Awareness Promotion Activities Conducted Across the Satpuda Maikal Landscape

Posted on 06 August 2014   |  
Students planting saplings at the Swami Vivekananda Nature Club, Indri
© Ashish Namdeo / WWF-India

WWF-India reaches out to local communities to encourage tiger conservation in the heart of India's forests

The Satpuda Maikal Landscape (SML) gets its name from the expansive Satpuda mountain range that runs across the middle of the country, from the state of Maharashtra, through Madhya Pradesh and ultimately culminating in Chattisgarh. The landscape is home to some of India's most prominent Protected Areas (PAs), and boasts a rich and varied biodiversity. Some of the most charismatic species found here include the tiger, leopard, sloth bear, gaur, hard ground swamp deer. The area is also home to over 300 different species of birds.

The SML includes 14 PAs which are connected to one another by vital wildlife corridors. If measured as contiguous forests with the inclusion of these corridors, the entire forest area totals to 40,469km2 (as per FSI-2011) thereby making it the largest contiguous tiger habitat in the world. The landscape houses approximately one-tenth of the world's total tiger population, and nearly half of India's total tiger population. The area is of essential importance to the long-term goal of tiger conservation, and will remain so for the foreseeable future, as it represents the prime habitat of this majestic species.

WWF-India's work in the SML is focussed on conservation issues such as habitat degradation, human-tiger conflict, poaching and the prevalence of inadequate prey.

WWF-India's landscape approach to conservation includes motivating local communities and involving them as stakeholders in the conservation initiatives and goals. A key aspect of this engagement with local communities are the various wildlife and conservation awareness initiatives, detailed below, conducted by the SML team’s Field Officer, Mr Ashish Namdeo across the landscape targeting different age groups.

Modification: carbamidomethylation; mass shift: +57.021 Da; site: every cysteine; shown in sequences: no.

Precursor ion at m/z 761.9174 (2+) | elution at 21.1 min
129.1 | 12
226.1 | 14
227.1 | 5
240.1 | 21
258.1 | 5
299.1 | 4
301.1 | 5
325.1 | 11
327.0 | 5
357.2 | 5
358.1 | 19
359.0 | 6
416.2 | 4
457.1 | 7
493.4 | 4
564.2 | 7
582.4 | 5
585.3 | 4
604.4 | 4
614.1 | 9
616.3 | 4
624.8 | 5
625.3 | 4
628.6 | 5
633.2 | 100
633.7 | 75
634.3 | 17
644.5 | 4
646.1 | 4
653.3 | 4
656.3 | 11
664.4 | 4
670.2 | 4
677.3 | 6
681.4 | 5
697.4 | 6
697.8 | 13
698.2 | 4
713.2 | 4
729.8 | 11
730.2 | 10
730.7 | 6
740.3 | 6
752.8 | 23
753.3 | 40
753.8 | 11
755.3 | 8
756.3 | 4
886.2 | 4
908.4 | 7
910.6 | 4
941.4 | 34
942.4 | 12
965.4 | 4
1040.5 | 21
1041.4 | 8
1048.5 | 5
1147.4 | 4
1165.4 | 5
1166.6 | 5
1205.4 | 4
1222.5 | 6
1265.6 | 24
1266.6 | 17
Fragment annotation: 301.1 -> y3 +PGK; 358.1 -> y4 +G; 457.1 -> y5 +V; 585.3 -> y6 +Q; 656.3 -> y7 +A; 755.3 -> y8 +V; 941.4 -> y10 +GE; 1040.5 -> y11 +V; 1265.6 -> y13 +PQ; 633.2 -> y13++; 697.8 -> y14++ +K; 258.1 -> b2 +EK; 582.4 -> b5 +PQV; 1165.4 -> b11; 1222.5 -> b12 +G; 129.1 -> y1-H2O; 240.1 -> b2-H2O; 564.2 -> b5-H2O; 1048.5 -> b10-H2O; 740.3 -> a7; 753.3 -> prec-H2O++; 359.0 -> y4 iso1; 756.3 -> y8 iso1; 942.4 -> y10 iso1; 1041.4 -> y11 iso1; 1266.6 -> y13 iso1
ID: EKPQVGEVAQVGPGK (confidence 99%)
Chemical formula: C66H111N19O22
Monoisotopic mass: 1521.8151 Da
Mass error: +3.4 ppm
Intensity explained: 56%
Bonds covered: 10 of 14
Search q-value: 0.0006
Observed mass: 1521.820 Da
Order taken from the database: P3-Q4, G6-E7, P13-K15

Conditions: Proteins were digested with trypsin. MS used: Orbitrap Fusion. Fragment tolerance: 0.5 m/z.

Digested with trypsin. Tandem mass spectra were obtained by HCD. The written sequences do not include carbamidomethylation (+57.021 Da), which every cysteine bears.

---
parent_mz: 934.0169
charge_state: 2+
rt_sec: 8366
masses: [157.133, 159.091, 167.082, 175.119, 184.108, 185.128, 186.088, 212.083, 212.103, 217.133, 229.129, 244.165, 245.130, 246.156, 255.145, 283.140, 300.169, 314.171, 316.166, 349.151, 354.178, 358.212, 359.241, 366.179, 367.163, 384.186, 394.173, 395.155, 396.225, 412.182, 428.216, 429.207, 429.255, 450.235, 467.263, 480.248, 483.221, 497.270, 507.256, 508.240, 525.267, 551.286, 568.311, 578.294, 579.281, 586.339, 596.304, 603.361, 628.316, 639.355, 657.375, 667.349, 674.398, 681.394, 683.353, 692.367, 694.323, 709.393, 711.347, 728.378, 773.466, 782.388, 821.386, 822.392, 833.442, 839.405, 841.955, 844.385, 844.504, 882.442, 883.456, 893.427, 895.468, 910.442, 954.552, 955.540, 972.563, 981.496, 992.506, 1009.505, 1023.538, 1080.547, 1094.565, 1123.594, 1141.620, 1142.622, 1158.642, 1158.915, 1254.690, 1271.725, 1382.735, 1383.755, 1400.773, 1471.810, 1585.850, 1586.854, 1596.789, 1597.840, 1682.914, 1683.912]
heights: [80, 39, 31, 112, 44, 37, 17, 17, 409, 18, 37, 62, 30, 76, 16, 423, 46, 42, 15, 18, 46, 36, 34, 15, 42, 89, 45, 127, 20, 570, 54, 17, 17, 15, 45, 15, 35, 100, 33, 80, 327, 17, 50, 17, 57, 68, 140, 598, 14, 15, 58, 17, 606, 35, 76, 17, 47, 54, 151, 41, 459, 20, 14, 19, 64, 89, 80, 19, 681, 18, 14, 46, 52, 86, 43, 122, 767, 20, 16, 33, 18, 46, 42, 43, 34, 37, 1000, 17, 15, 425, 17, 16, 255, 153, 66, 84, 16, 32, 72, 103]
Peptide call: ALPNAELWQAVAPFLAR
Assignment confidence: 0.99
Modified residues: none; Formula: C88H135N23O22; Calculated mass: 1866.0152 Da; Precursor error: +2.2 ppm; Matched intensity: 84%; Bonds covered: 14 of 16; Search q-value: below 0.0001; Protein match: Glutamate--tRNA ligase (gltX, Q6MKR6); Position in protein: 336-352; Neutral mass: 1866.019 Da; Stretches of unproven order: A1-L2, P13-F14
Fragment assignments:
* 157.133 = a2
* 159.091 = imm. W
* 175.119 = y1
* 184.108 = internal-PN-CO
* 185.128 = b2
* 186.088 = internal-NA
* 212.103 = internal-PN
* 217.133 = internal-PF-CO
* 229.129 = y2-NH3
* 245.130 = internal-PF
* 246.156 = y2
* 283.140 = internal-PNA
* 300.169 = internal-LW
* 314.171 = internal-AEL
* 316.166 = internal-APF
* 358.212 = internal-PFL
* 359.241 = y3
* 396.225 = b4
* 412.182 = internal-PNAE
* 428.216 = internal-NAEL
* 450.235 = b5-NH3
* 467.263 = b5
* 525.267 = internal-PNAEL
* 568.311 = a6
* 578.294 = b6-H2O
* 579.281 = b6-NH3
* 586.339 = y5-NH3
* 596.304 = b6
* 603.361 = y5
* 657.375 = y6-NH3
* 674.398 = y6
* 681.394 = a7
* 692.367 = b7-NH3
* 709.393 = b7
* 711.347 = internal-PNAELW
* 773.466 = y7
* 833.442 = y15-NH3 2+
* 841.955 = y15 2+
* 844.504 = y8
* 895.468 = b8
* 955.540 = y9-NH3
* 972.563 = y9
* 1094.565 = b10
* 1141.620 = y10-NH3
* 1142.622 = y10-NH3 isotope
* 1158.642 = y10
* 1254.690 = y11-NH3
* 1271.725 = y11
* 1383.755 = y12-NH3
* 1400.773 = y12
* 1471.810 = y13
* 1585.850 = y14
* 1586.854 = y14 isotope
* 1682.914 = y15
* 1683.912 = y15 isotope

Nature Clubs: WWF-India organized the formation of Nature Clubs for secondary school students located in the Kanha-Achanakmar, Kanha-Pench and Kanha-Tadoba corridors. Nature Clubs are an outreach initiative to youth and students that aim to help build awareness on crucial local and landscape-wide environmental issues. The corridors of this region suffer a high degree of pressure from various issues including changing land use, degradation due to grazing, firewood collection and growing human populations in some cases. All of these corridors have great potential to be restored. Educating the next generation of residents of these areas is therefore an essential step in the conservation efforts.

These nature clubs promote the importance of human-wildlife coexistence, with activities including:
  • Educational and awareness workshops on snakes and protecting oneself from snakebites
  • Plantation of trees in an effort to emphasize the importance of restoring the wildlife corridors and creating a sustainable environment
  • Elimination of harmful weeds that inhibit the growth of other vegetation
  • Film screenings that were aimed at providing a long-term context for such activities through the dissemination of relevant information
Four Nature Clubs – Swami Vivekananda Nature Club (Indri Basundhara Nature Club (Bheemdongri), Maharani Laxmibai Nature Club (Haratola) and Environmentally Friendly Commission (Haratola villagers) were formed as a consequence of these initiatives.

“Prior to my participation in the Nature Club, my school activities consisted entirely of academics and I had no opportunity to interact with nature. The Nature Club has introduced me to activities such as bird watching, anti-plastic campaigns, and has encouraged me to participate in essay writing contests, which have enhanced my awareness of my surroundings and the environment. I am grateful for the opportunity extended by WWF-India to participate in these activities, and for the encouragement and certificate of participation,” said Om Prakash Sayyam, member of Gauriya Nature Club.